Take the 2-minute tour ×
Stack Overflow is a question and answer site for professional and enthusiast programmers. It's 100% free, no registration required.

Given a function, let's say atoi, how can I find the header file I should include if I want to use this function ? I'm always get puzzled for that issue. If let me treat function like "atoi" as linux c api, I can put my question in another way as : Is a document for linux c api ?

share|improve this question
2  
See man <function> or info <function> and apropos <function> Where apropos gives you the manpage section to use. –  Mustapha Abiola Mar 3 '10 at 22:06

5 Answers 5

up vote 10 down vote accepted

Man pages. Type man atoi (or, in general, man <function>) at your command prompt. It will give you usage information as well as a listing of which headers to include.

Man pages also document programs and commands (find, grep, cd, etc.). Sometimes you may run into a case where a program has the same name as a C function (e.g. write). In that case, you need to direct man to look in the correct section of the manual, section 2 for system calls and section 3 for library functions. You do this by inserting the section number between "man" and the command name: man 2 write. If you do not know whether a given function is a system call or a library function, try both.

You can learn more about manual pages by typing man man.

share|improve this answer
2  
+1 Side note: on some platforms it's possible you'll need to install these packages (e.g. for ubuntu manpages-posix-dev (headers) and manpages-dev (functions)) –  ChristopheD Mar 3 '10 at 22:25
Is a document for linux c api ?

Certainly. The documentation is available as man pages. Type man <function> in a terminal and enjoy. Which header file you need to include is usually shown at the top.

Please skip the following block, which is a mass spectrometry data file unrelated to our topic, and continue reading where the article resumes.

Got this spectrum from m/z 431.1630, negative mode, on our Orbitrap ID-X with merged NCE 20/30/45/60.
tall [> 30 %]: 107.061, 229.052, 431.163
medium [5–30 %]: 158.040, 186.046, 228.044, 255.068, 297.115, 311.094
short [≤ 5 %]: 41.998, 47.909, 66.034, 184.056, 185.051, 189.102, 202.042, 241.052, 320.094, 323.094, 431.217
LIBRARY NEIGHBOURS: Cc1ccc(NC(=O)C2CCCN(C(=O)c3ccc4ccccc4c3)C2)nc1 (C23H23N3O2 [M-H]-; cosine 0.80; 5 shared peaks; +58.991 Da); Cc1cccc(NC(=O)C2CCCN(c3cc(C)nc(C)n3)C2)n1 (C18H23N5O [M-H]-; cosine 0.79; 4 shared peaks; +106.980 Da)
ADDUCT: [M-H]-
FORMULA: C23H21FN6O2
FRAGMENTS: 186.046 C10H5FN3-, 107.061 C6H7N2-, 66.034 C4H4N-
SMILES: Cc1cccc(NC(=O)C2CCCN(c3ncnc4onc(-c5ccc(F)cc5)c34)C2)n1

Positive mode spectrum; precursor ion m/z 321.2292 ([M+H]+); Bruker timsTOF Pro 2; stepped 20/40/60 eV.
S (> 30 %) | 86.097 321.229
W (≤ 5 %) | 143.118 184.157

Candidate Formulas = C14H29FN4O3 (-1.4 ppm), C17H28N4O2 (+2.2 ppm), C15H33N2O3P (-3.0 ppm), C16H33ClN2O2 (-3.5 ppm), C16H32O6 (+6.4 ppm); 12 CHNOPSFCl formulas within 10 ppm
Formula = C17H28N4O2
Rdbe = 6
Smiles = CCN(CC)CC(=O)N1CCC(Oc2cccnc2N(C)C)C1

share|improve this answer

If you are using ctags and the vim editor and you have set up ctags to scan /usr/include then ctrl-] while you're on the function you want to find takes you to the headerfile!

share|improve this answer

You can use the following also

whereis <function name> 

It will give the path name for the function. Then open the path using vim editor. Then using the "vim" editor you can see the header file.

Example

> whereis atoi 
   atoi: /usr/share/man/man3/atoi.3.gz

 > vim /usr/share/man/man3/atoi.3.gz

   ----------
   ----------
  .B #include <stdlib.h>
share|improve this answer
    
This seems a complicated way to do man atoi. –  bfontaine Apr 10 at 21:58

Or, you can search your system's /usr/include directory for occurrences of the function definition you're looking for. This is especially useful for embedded or stripped-down linux systems that are missing man pages.

find /usr/include -name "*.h" -print | xargs grep "<function-you-are-looking-for>"

For example, if you do:

find /usr/include -name "*.h" -print | xargs grep atoi

You'll get back something like this:

/usr/include/stdlib.h:extern int atoi (__const char *__nptr)

The result contains both the header file name and the interface definition.

  • Please note that your /usr/include directory might be elsewhere.
share|improve this answer
    
also note that many things are defined in system-specific, (and sometimes kernel-version-specific) private header files that are #include'd by the public headers files, so searching via grep will not alway get you the correct answer. –  Elchonon Edelson Apr 29 '13 at 15:42

Your Answer

 
discard

By posting your answer, you agree to the privacy policy and terms of service.

Not the answer you're looking for? Browse other questions tagged or ask your own question.